Losing weight late in life may indicate that the brain is inching toward dementia (search). A long-term study shows that elderly men with dementia lost nearly 10 percent of their body weight a few years before their dementia diagnosis.

The report appears in the January issue of Archives of Neurology.

Shedding pounds is common among the elderly. It’s often the result of disease, and the consequences can be serious. If nutrition and energy suffer, health can decline.

Dementia may come on the heels of late-life weight loss, say Robert Stewart, MD, and colleagues. Stewart works with London’s Institute of Psychiatry. Their report appears in the January issue of Archives of Neurology,

Stewart’s team studied more than 1,800 Japanese-American men, following them for 32 years. Participants were examined six times from 1965-1999. They weighed in at each visit and were also screened for dementia at their last three appointments.

The men were pretty lean to begin with. In middle age, their average body mass index (BMI) was 24. That’s a normal BMI, which indicates normal amounts of body fat.

Nothing remarkable happened during the study’s first 26 years. During that time, the men were moving from middle age to senior status. No weight-related differences stood out then between the men who were later diagnosed with dementia and those who weren’t.

Time changed that. When the men were elderly (aged 77-88), the link between weight loss and dementia emerged.

Dementia was eventually diagnosed in 112 men. Over the last six years of the study, they had lost a little less than one extra pound per year than those without dementia.

That might not sound like much. But over time, it added up to a loss of at least 11 pounds for the men with dementia. That’s about 10% of their body weight, say the researchers, noting that the men never had much weight to spare.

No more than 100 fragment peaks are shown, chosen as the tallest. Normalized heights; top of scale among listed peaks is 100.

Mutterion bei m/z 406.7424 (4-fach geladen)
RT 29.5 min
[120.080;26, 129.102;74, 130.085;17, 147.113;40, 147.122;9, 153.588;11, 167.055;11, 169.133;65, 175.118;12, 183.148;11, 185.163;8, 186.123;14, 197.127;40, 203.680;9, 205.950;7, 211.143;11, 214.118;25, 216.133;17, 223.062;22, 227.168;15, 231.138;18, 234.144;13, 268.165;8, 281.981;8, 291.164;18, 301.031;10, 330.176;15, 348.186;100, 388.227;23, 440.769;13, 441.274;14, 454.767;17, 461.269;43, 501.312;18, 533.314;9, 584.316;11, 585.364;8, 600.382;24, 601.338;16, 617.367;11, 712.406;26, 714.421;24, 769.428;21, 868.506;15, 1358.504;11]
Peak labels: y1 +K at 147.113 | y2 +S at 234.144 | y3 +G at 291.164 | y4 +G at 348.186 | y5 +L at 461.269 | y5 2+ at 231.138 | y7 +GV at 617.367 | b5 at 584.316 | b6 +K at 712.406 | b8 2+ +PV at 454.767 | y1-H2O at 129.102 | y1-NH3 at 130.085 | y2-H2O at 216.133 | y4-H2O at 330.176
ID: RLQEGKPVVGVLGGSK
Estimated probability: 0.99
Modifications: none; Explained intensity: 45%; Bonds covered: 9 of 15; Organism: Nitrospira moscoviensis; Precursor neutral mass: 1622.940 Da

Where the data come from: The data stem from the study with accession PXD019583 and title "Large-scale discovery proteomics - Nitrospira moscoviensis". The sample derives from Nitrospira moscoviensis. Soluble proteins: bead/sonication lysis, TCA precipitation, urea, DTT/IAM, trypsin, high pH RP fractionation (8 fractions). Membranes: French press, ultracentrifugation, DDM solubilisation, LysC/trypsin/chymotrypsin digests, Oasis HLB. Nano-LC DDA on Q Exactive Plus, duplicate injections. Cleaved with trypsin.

In many cases, the weight loss preceded the dementia diagnosis by two to four years. That could mean that weight loss is an early warning sign of future dementia.

Once dementia sets in, it can make matters worse. Patients may forget to eat, making them suffer nutritionally. As a result, they can have a harder time healing from wounds or falls, becoming more physically dependent.

“Weight change and nutritional status should be taken seriously at least from the time of diagnosis if not at earlier stages of more mild cognitive impairment,” say the researchers.

It’s too soon to know if avoiding weight loss could help prevent or slow dementia, says Michael Grundman, MD, MPH, in an accompanying editorial.

“It may be too optimistic to suppose that nutritional approaches will necessarily have a huge impact,” writes Grundman, an Alzheimer’s disease specialist with Elan Pharmaceuticals. “Nevertheless, even modest effects could have large public health implications.”

More work is needed on the topic, he concludes.

By Miranda Hitti, reviewed by Brunilda Nazario

SOURCES: Stewart, R. Archives of Neurology, January 2005; vol 62: pp 55-60. Grundman, M. Archives of Neurology, January 2005; vol 62: pp 20-22. News release, JAMA-Archives.